Neurologists may have undergone an "ethical rubicon" by raising lumps of human brain in the laboratory and in some cases transplanting animal tissue, researchers warn.
The creation of mini-brains or brain "organoids" has become one of the hottest areas in modern neuroscience. The tissue spots are made from stem cells and, although they are only pea-sized, some have developed spontaneous brain waves similar to those seen in premature infants.
Many scientists believe that organoids have the potential to transform medicine by allowing them to examine the living brain as never before. But the work is controversial, since it is unclear where the line can go in experiments with humans.
On Monday, researchers will tell the largest annual meeting of neurologists in the world that some scientists working on organoids are "dangerously close" to crossing the ethical line, while others may have done so by creating conscious lumps brain in the lab.
"If the organoid could even be alive, we could cross that line," says Elan Ohion, director of the Green Neuroscience Laboratory in San Diego, California. "We don't want people to do research where there is the potential to suffer something."
Due to the obvious difficulty in studying living human brains, organoids are considered a remarkable development. They have been used to study schizophrenia and autism and why some babies develop cerebellum when infected with the Zika virus in the womb. The researchers hope to use organoids to investigate a range of brain disorders ̵
But in their presentation at the meeting of the Neuroscience Society in Chicago, Ochion and his colleagues Ann Lam and Paul Tsang will state that there must be checks to ensure that brain organoids do not suffer. "We are already observing organoid activity, which is reminiscent of biological activity in developing animals," Ohayon says.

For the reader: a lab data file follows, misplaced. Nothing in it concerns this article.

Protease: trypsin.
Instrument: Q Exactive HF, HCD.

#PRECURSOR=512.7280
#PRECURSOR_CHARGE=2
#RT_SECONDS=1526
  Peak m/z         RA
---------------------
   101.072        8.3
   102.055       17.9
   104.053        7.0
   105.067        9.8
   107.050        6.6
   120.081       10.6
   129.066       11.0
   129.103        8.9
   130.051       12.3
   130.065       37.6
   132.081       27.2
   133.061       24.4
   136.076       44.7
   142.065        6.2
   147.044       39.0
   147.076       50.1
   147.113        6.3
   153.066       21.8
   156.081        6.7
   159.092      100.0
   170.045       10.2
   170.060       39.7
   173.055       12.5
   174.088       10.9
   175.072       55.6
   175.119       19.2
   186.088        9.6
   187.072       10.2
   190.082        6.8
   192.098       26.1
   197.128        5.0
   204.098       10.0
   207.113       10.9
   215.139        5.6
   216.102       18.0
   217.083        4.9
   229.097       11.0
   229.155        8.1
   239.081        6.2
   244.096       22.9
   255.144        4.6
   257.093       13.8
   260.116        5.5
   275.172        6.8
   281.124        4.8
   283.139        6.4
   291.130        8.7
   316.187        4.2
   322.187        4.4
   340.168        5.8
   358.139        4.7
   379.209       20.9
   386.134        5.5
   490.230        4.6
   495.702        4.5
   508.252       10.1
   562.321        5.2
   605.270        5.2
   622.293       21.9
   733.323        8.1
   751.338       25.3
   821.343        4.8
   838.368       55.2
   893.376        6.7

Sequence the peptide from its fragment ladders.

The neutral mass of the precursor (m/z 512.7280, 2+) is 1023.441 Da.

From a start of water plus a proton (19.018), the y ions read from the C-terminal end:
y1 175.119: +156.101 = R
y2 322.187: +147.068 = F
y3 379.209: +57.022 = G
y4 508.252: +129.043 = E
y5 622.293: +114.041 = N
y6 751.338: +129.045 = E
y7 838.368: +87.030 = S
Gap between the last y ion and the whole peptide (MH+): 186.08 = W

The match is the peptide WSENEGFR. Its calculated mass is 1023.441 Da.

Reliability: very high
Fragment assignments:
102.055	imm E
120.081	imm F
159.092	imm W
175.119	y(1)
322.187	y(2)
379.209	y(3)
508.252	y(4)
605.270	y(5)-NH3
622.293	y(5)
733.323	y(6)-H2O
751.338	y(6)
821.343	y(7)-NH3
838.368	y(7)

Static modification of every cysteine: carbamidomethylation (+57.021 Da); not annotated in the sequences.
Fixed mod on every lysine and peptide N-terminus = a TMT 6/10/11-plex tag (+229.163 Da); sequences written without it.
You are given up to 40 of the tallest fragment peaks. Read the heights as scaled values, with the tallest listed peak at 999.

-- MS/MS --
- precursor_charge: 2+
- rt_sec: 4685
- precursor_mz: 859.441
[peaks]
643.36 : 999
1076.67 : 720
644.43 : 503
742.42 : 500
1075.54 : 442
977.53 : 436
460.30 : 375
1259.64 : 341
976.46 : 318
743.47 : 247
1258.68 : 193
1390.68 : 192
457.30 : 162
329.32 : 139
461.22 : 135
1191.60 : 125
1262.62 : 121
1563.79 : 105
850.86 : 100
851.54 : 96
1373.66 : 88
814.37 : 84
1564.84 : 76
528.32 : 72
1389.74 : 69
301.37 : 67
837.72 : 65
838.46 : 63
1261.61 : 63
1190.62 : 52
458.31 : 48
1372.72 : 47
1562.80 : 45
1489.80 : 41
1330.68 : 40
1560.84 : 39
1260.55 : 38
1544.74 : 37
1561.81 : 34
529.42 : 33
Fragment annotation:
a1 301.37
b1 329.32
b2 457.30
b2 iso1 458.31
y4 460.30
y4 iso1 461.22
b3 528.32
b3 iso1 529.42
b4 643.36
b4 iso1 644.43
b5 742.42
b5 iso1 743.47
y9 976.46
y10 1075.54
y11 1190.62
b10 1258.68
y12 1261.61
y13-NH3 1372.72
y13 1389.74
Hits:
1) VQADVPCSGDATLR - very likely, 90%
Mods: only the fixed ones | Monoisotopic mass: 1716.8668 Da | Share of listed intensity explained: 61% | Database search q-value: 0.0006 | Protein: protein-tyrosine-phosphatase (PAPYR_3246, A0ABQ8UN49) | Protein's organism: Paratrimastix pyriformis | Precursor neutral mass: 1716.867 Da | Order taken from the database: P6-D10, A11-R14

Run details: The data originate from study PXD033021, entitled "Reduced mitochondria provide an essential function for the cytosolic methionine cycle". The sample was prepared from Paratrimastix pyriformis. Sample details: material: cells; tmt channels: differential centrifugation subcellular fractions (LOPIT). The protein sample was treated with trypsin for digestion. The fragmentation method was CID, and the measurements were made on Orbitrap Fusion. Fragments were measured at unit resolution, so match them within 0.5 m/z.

In a recent study, Harvard researchers showed that brain organoids develop a wide variety of tissues – from brain cortex neurons to retinal cells. Organoids, grown for eight months, developed their own neural networks, which sparkled with activity and reacted when their light shone. In another study led by Fred Gage of the Salk Institute in San Diego, researchers transplanted human brain organoids into the brains of mice and found that they were related to the animal's blood supply and had germinated fresh connections.
Ohayon wants funding agencies to freeze all research that aims to put human brain organoids in animals, along with other work that has a reasonable chance of organoids being felt. Ohayon has developed computer models that, he says, help identify when reason is likely to arise, but adds that there is an "urgent need" for more work in the area.
In the UK, researchers are now prohibited from working on donated embryos that are more than 14 days old. The restriction that some scholars want to expand has been imposed to protect developing people from suffering.
Last year, a group of scientists, lawyers, ethics and philosophers called for an ethical debate on brain organoids. The authors, including Hank Greeley, director of the Stanford University Center for Law and Biological Sciences at the University of California, said the organoids are not yet complex enough to cause immediate concern, but it's time to start discussing the guidelines.
Greeley said there was no ethical line as far as organoids were concerned. "I'm sure they don't think we've reached the state of Gregor Samsa, where one wakes up and finds himself organoid," he said, referring to the character in Franz Kafka's Metamorphosis, which he wakes to find is a giant insect. But he added, "If they mean the potential to perceive or respond to things, that seems likely to me."
Grillie believes that anxiety becomes more serious if organoids perceive and respond to stimuli that can cause pain. "This is all the more important if we have reason to believe that the organoid has a disgusting response to these stimuli, that it 'feels pain'. I highly doubt anyone has reached this point or come close to it, "he added.
Gage told the Guardian: "I think it is never too early to raise questions about ethics in science so that a meaningful dialogue can guide research and decisions. “